Remember the joys of lifeAnother friend of ours flew away. Why, we ask? What was going on in his life? What was it that he wanted to escape from? What did he feel at the moment he jumped? What was he thinking? Did he want to be free? Has he become free?
During our lives, we occasionally experience sad or depressing times. Sometimes, these incidents can make us question the meaning of life; sometimes, our inability to find the right answer can make us desperate. I don't know what has made that particular friend choose to fly away from us, and I don't know how many of you have had an experience of being suicidal. But I know someone who survived, and I'm writing to you about her -- especially to those of you who have had such feelings.
Before she took a leave of absence from MIT one year ago, she was never happy. Bad things always seemed to happen to her.
Over the course of three years, she had lost her father, her grandfather, and three of her dear friends. Their deaths left her weak and depressed. At the same period of time, her brother and her mother were hospitalized. Her brother was twice misdiagnosed as having leukemia, and her mother had a suspicious tumor removed. Finally, she herself was raped.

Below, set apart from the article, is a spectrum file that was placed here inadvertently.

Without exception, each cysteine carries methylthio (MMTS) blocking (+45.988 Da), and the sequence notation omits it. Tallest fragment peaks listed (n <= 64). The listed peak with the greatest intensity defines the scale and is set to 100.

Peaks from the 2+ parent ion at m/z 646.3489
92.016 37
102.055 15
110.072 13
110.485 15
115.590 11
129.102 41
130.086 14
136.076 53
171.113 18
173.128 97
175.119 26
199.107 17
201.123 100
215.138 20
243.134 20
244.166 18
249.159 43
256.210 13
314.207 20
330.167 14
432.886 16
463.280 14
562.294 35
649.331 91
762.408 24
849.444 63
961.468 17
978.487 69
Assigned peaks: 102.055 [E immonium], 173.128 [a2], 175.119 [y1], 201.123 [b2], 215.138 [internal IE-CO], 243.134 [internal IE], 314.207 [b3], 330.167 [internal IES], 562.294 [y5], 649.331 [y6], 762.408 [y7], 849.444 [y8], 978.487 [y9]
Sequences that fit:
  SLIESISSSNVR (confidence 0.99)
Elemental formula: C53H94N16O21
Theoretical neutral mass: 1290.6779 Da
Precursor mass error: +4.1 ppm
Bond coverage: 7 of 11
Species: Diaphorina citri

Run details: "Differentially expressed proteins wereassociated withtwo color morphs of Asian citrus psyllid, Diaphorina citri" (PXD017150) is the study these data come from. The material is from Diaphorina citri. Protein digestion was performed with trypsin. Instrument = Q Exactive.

To her, it was almost funny that her car was stolen three times and that her insurance was cancelled during the same period of time. It seemed that life was a big joke.
She had a hard time keeping up in her courses. Her poor English ability hindered her work. Her physics professor took her aside one day after class and asked, "What are you doing here?" implying she didn't belong at MIT.
But the saddest thing was the change in her relationship with a professor who was her mentor. Perhaps she disappointed her professor by not realizing her potential or not doing as well as expected, or the professor might have been overwhelmed by her student's problems. Distance grew between them.
Making friends was also difficult for her. After the death of her father, many people expressed their sympathy. But as more of her beloved ones died, and as she remained depressed, she became more isolated (no one enjoys being friends with someone who only talks about problems -- often in tears -- and who rarely says, "I'm fine.")
There was one more incident that made her utterly desperate.
"Why must I suffer? Why me?" The more she questioned, the more unhappy she became. Life seemed completely meaningless to her.
There had been a few earlier times when she thought of committing suicide. But this time she was actually ready to kill herself. She felt worthless of her being. She started "preparing" to die.
She didn't want to leave anything that might trouble her mother after her death. She cancelled her subscription to Ms. magazine. She paid her final phone bill. She transferred the money in her bank account to her brother. And she gave her hibiscus plant away. Then she cleaned her room so that her family would remember her as a neat daughter.